To The Target (Book II) Builds on the steps outlined in Book I. Emphasises Gun Management skills when the trap fires, creating a consistent, reliable, trustworthy swing.
Beyond the Target (Book III) is for shooters of all levels, filled with valuable information, clay target truths. Entertaining and a culmination of 3 decades of Dan's life's work as a teacher, competitor, published writer and much more.
"Take Your Best Shot is the best clay and wingshooting shooting primer on the market that I have ever seen. The brilliance of its simplicity aids in getting across the correct messages for successful shooting for ANY clay/wingshooting shooter, let alone a new shooter. As a master instructor, founder/Head Coach of the Jacksonville University Shooting Team (a national championship program), and JU faculty member, Take Your Best Shot is standard reading for ALL of our varsity shooters. Dan has managed to capture the basics beautifully, and he has placed them in an easy, simple-to-follow, witty presentation. My students love the book and read it time and again. Highly recommend, no matter what your level of shooting experience and expertise."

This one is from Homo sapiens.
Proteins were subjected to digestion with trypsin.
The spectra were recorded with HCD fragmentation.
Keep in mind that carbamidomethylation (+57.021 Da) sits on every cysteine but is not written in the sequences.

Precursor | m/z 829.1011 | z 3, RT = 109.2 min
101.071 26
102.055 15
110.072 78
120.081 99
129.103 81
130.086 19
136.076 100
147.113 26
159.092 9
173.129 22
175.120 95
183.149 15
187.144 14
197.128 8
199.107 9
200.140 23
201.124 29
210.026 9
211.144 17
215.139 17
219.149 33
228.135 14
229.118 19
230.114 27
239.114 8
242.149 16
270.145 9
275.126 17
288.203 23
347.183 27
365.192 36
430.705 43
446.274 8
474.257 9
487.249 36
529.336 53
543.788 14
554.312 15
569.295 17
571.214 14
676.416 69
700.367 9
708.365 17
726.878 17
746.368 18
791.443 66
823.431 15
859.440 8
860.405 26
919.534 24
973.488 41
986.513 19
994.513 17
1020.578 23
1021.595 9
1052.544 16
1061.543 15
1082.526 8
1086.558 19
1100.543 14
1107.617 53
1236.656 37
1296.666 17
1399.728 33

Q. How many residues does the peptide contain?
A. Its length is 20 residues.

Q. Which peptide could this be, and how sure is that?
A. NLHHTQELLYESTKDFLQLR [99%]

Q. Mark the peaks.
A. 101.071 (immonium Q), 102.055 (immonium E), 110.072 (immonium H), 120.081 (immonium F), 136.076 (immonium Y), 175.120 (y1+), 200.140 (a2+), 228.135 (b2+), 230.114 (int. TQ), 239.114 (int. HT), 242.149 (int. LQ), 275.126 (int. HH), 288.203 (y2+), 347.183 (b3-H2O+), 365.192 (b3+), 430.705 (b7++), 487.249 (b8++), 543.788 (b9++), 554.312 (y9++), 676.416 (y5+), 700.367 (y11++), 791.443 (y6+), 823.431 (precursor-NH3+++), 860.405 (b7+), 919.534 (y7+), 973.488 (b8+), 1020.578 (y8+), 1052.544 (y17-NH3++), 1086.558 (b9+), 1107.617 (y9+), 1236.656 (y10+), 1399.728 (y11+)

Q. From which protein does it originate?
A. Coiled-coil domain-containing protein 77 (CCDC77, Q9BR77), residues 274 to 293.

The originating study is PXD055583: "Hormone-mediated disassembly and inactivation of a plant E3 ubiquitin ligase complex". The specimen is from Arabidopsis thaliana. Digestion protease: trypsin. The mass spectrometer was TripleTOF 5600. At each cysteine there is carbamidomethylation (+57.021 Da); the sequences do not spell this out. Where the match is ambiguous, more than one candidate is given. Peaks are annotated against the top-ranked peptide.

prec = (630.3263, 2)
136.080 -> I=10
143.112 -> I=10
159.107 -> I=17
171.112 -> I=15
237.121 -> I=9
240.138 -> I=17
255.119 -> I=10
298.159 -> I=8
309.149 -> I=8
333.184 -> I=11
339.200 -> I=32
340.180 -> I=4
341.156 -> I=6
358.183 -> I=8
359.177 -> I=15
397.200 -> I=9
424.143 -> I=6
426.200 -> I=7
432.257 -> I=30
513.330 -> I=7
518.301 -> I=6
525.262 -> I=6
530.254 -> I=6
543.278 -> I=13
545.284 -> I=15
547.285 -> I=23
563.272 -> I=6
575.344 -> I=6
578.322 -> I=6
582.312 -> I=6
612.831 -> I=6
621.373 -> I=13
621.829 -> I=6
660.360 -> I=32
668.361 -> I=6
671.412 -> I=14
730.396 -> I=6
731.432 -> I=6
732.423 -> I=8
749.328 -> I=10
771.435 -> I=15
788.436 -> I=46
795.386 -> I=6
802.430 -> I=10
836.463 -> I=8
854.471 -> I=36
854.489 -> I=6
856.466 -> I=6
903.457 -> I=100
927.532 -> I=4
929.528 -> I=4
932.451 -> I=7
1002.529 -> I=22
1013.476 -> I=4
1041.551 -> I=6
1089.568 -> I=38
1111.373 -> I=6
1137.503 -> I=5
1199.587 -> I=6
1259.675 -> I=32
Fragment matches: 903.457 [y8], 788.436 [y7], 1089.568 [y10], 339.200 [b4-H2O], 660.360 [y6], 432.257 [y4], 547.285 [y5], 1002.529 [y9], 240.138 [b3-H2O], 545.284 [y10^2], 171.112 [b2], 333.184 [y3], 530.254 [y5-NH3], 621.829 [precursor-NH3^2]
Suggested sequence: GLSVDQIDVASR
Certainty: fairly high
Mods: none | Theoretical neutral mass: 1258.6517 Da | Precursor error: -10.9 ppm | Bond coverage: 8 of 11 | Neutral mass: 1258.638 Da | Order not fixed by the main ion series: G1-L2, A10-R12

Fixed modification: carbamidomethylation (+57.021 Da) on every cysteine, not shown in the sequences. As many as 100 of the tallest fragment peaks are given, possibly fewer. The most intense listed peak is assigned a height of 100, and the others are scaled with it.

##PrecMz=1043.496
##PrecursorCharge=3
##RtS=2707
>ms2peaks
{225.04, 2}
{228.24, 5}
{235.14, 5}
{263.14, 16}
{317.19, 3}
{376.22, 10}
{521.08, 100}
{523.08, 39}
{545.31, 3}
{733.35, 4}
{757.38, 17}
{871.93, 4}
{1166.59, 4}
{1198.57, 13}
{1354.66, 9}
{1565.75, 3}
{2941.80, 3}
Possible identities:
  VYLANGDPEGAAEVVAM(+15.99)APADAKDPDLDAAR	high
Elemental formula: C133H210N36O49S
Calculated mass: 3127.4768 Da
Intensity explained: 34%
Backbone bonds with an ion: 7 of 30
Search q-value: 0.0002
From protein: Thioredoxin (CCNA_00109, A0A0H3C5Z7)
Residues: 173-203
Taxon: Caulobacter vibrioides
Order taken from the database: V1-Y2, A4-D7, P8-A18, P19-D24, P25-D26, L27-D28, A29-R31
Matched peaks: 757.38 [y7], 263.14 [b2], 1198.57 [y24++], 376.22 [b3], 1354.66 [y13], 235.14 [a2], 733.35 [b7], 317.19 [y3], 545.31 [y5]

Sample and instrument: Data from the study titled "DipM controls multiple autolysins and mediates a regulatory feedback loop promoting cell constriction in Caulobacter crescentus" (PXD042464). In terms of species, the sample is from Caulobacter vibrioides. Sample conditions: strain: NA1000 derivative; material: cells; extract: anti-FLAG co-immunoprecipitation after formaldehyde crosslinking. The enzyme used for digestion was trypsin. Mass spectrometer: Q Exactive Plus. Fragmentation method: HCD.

David T. Dobson, M.B.A.
Paragon Master Instructor
NSCA Instructor, Level III
NSSA Instructor, Level III
Mark EngenThese three books are a must-read for all clay target shooters. They are clear, concise, logical instructions on how to shoot clay targets and how to improve your scores. Taking a lesson from Dan would be very advantageous & help hasten the learning process. He has been my instructor for 15 years. With each lesson, I always come away amazed at how much I have learned & how my scores improve. He also emphasizes how important it is to practice regularly & stay with his advice & recommendations to really learn new skills to improve your scores. He has helped me tremendously & I highly recommend him.